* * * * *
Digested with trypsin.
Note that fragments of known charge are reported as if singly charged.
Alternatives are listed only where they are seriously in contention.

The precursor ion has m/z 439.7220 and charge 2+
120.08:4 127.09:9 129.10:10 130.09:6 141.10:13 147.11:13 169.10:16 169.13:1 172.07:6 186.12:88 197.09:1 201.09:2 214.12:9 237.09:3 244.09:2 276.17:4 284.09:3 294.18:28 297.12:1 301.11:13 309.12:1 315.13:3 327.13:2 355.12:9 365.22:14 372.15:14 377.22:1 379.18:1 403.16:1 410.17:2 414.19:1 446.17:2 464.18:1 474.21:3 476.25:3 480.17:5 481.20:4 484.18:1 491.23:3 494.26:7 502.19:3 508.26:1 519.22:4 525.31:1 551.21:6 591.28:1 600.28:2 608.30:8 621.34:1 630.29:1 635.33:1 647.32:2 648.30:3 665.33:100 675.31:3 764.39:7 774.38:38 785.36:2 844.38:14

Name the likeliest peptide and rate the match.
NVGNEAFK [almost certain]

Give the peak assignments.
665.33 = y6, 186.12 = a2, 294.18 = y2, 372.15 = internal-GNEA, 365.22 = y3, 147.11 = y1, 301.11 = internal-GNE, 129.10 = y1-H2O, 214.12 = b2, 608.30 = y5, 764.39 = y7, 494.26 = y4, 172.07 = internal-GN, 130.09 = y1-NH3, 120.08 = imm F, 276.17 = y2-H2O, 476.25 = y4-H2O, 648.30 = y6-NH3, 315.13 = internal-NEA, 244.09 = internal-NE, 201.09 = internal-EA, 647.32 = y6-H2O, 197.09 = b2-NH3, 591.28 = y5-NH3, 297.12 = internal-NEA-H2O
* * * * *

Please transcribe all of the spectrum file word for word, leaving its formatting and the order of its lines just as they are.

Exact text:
Digested with trypsin.
Note that fragments of known charge are reported as if singly charged.
Alternatives are listed only where they are seriously in contention.

The precursor ion has m/z 439.7220 and charge 2+
120.08:4 127.09:9 129.10:10 130.09:6 141.10:13 147.11:13 169.10:16 169.13:1 172.07:6 186.12:88 197.09:1 201.09:2 214.12:9 237.09:3 244.09:2 276.17:4 284.09:3 294.18:28 297.12:1 301.11:13 309.12:1 315.13:3 327.13:2 355.12:9 365.22:14 372.15:14 377.22:1 379.18:1 403.16:1 410.17:2 414.19:1 446.17:2 464.18:1 474.21:3 476.25:3 480.17:5 481.20:4 484.18:1 491.23:3 494.26:7 502.19:3 508.26:1 519.22:4 525.31:1 551.21:6 591.28:1 600.28:2 608.30:8 621.34:1 630.29:1 635.33:1 647.32:2 648.30:3 665.33:100 675.31:3 764.39:7 774.38:38 785.36:2 844.38:14

Name the likeliest peptide and rate the match.
NVGNEAFK [almost certain]

Give the peak assignments.
665.33 = y6, 186.12 = a2, 294.18 = y2, 372.15 = internal-GNEA, 365.22 = y3, 147.11 = y1, 301.11 = internal-GNE, 129.10 = y1-H2O, 214.12 = b2, 608.30 = y5, 764.39 = y7, 494.26 = y4, 172.07 = internal-GN, 130.09 = y1-NH3, 120.08 = imm F, 276.17 = y2-H2O, 476.25 = y4-H2O, 648.30 = y6-NH3, 315.13 = internal-NEA, 244.09 = internal-NE, 201.09 = internal-EA, 647.32 = y6-H2O, 197.09 = b2-NH3, 591.28 = y5-NH3, 297.12 = internal-NEA-H2O